Willingham, D. T. (2007). Cognition: The thinking animal. New York, NY: Pearson
Prentice Hall.

22 comments:

Schneider said...

You are way so smart.
I struggled with this worksheet. I think I was making it way harder than it was. I was taking small parts of the text and overanalizing.
After reading your worksheet I was able to stand back and look at the whole picture and it was making mores sense.

From one phoenix to another,
Thanks for the help
Schneider, K

Anonymous said...

Hello Cory,

Great job on all of your work at U of P.
I thoroughly enjoyed reading it and getting some ideas to help me along with PSY/360.

Anonymous said...

Cory,
Thank you so much for your posting, with it I was able to understand my assignment a lot better.

Anonymous said...

Why are you letting people potentiatlly copy your hard work?
Wouldn't you want this to be private as something you could look bad on.. instead for everyone else to cheat off of.

Coy Stoker said...

There is always the risk that someone will copy verbatim an entire section of my work; however, the benefits to those who use my papers as a guide-stone far outweigh the few who will cheat off of my work. How did you use my paper? Probably the same way that most people use my papers. There is an unwritten contract of sorts between me and the readers of my blog: "I will post my work and they will use it, not copy it, but use it to help them with their papers." There is always the potential for someone to break their end of the contract, but that is life, then isn't it. What are your thoughts...

ambs said...

Your blog is very helpful. I have found some of my assignments difficult to grasp but having found your blog has allowed me to realize I am usually understanding it better then I thought. It is like having someone to discuss my experience or understanding of my assignments with. Sometimes I am right on track and other times by previewing your blog I am able to get a better understanding. (Ignor the haters and know that you are helping many students take in more from their assignments then providing opportunity for cheaters. If a person is going to cheat they will find a way to do so with or without this blog.) Thanks!!!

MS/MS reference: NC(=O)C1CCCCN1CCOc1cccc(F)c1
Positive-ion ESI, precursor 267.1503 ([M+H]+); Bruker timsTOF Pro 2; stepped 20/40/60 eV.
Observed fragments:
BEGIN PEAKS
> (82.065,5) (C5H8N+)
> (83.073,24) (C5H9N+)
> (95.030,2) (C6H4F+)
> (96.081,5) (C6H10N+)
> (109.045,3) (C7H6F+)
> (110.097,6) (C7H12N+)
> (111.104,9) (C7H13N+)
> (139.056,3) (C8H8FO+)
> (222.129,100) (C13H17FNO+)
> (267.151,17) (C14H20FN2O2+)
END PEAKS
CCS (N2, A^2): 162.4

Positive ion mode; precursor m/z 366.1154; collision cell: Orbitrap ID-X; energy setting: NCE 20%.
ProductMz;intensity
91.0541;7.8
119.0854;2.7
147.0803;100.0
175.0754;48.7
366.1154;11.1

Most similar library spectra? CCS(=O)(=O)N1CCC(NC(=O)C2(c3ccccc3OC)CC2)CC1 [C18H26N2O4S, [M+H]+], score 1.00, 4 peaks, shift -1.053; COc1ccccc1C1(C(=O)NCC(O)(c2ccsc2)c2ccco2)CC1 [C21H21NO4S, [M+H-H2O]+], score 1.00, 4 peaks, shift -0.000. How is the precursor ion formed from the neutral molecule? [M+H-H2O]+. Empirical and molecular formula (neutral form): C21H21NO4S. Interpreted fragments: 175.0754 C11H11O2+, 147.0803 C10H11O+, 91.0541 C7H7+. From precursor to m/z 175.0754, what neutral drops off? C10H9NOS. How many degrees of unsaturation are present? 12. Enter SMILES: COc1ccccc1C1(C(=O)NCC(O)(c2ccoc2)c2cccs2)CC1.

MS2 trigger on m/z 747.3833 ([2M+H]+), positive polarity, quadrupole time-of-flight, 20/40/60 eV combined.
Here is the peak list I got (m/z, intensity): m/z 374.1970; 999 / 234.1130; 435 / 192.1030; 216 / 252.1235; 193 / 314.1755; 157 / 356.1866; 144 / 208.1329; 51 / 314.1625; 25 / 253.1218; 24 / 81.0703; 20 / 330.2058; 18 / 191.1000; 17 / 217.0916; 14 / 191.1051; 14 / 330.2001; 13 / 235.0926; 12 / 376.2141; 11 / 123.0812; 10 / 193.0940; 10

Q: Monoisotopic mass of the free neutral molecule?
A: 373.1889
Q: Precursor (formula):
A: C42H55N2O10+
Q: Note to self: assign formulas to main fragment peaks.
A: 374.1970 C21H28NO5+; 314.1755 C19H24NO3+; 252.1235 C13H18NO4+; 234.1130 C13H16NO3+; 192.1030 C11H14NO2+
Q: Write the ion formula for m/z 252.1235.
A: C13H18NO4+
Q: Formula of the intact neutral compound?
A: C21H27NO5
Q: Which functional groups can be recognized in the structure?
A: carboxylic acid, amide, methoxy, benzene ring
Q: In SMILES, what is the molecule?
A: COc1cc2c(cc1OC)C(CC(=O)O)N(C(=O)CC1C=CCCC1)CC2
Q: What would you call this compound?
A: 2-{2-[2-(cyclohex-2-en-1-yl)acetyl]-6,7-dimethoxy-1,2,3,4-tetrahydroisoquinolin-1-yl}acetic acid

Noor said...

Your worksheet helped to explain exactly what I was looking for. No copying intended to be done. I value my GPA and not getting booted out for plagiarism lol

Lori Bokanoski said...

Hi Cody, I am also attending UOP. I have to thank you for the information on your blogs. I was having problems with this worksheet and you gave me a better understanding of the subject matter. I am grateful that I stumbled upon your blogs.

Anonymous said...

Hi Cory, Reading your work helps me have a much better understanding of the assignment, thank you again

Peter said...

Can write in English next time? LOL

Anonymous said...

Thanks so much for sharing this info. from one Phoenix to another.

Anonymous said...

I have followed you for about a year Coy, and you really helped me on this worksheet! I was a little lost, I think sometimes I make things very difficult when they really aren't! you helped me step back and see that it was really a lot easier than I thought! Great post and appreciate the insight you offer! Thanks!

Anonymous said...

Hello!